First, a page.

The Autumn Arrivals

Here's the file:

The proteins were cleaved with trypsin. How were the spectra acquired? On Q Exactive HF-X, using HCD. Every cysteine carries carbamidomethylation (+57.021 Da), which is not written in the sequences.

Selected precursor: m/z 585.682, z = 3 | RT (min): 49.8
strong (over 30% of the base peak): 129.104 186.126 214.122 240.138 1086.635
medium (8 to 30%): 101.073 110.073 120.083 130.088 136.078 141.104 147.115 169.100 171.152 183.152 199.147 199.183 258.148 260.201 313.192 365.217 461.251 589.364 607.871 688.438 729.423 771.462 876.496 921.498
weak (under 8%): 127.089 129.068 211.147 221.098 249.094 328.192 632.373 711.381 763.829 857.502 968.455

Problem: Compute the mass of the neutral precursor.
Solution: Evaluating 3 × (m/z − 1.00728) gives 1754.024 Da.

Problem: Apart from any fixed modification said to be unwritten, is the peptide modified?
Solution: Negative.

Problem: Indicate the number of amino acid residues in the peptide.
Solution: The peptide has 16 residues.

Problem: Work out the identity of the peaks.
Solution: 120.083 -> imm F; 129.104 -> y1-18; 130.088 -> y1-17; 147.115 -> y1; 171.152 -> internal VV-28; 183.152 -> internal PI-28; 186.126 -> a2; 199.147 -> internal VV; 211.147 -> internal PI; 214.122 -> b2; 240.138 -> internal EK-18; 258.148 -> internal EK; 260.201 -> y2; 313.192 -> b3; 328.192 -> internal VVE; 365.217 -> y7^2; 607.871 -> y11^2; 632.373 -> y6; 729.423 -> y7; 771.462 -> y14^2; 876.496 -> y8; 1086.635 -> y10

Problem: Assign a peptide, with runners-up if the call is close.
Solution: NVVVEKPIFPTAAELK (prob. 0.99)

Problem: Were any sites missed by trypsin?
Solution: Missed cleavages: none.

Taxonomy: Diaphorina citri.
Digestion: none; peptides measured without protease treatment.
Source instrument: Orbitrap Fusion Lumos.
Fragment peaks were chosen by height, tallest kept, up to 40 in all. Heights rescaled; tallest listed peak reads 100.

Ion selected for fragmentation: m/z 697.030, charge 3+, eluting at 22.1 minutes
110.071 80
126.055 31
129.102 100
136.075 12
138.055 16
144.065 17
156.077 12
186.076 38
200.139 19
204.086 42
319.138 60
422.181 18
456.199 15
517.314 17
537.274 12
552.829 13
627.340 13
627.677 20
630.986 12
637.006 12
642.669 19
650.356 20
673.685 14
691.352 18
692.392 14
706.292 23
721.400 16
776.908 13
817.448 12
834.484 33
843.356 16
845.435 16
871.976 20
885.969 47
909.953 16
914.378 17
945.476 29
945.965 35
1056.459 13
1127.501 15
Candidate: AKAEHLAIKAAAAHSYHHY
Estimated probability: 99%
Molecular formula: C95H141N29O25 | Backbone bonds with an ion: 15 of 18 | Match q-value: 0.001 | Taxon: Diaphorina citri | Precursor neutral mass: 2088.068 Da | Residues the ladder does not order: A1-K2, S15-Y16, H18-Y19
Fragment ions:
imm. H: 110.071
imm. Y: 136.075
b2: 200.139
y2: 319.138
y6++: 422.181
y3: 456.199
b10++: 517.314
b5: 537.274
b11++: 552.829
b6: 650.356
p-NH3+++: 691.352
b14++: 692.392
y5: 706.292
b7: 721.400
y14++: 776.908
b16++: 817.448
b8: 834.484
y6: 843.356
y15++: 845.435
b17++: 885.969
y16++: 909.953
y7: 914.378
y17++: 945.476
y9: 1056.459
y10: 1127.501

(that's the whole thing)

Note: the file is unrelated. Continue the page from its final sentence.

September 29th was a beautiful day in central Nebraska, made even more so for HUA manager John and dedicated volunteer Trudy, who drove there to rescue 22 souls from lives of misery.  These precious dogs had finally escaped the horrors of a puppy mill.  The poor things were scared out of their minds but seemed to understand that help had arrived.                             Among the group were Yorkies, Dachshunds, Shih Tzus, Pomeranians, a Schnauzer, and a Bull Terrier. The puppy miller did not discriminate and bred whatever she could get her hands on. Zoe, a tiny Yorkie weighing in at a mere three pounds, was brought to the vet for immediate medical attention.  Her right eye is dying due to previous trauma, and her left eye is severely dry.  Her patellas are very bad.  Her teeth are rotten and putrid. A paw is broken, and she has whipworms.                                                                                                         Sage, another very small Pomeranian, had one huge matt on his back side that pulled away from his body, leaving painful sores on both sides.                          Aster Schnauzer is emotionally broken.  He shakes and cringes and is terrified of human contact.                                                         Emotions always run high during puppy mill rescues.  The initial relief we feel at having the dogs in our arms is quickly overshadowed by feelings of frustration and disgust once we begin emotional and physical assessments.  Staff and volunteers have done this important work for many years and have learned to look for silver linings in every cloud to keep spirits boosted.   Over the weekend, tiny Goldie Pomeranian surprised us with something that gave us pause to consider                                      the miracles of rescue work.  These precious lives will never know a single moment of terror.  They will never be hungry, cold, ignored, or neglected.  They will grow into happy, cherished, spoiled members of their families and their mother will never again be forced to suffer through the pain of pregnancy and childbirth.  As always, your support is appreciated. If you would like to contribute toward the care of the Autumn Arrivals, please click below.  We will work tirelessly for as long as is needed to heal their bodies and their broken spirits, and that every day for the rest of their lives is spent making up for the years of suffering. If you prefer Paypal, it is accepted on our Razoo site at: http://www.razoo.com/hua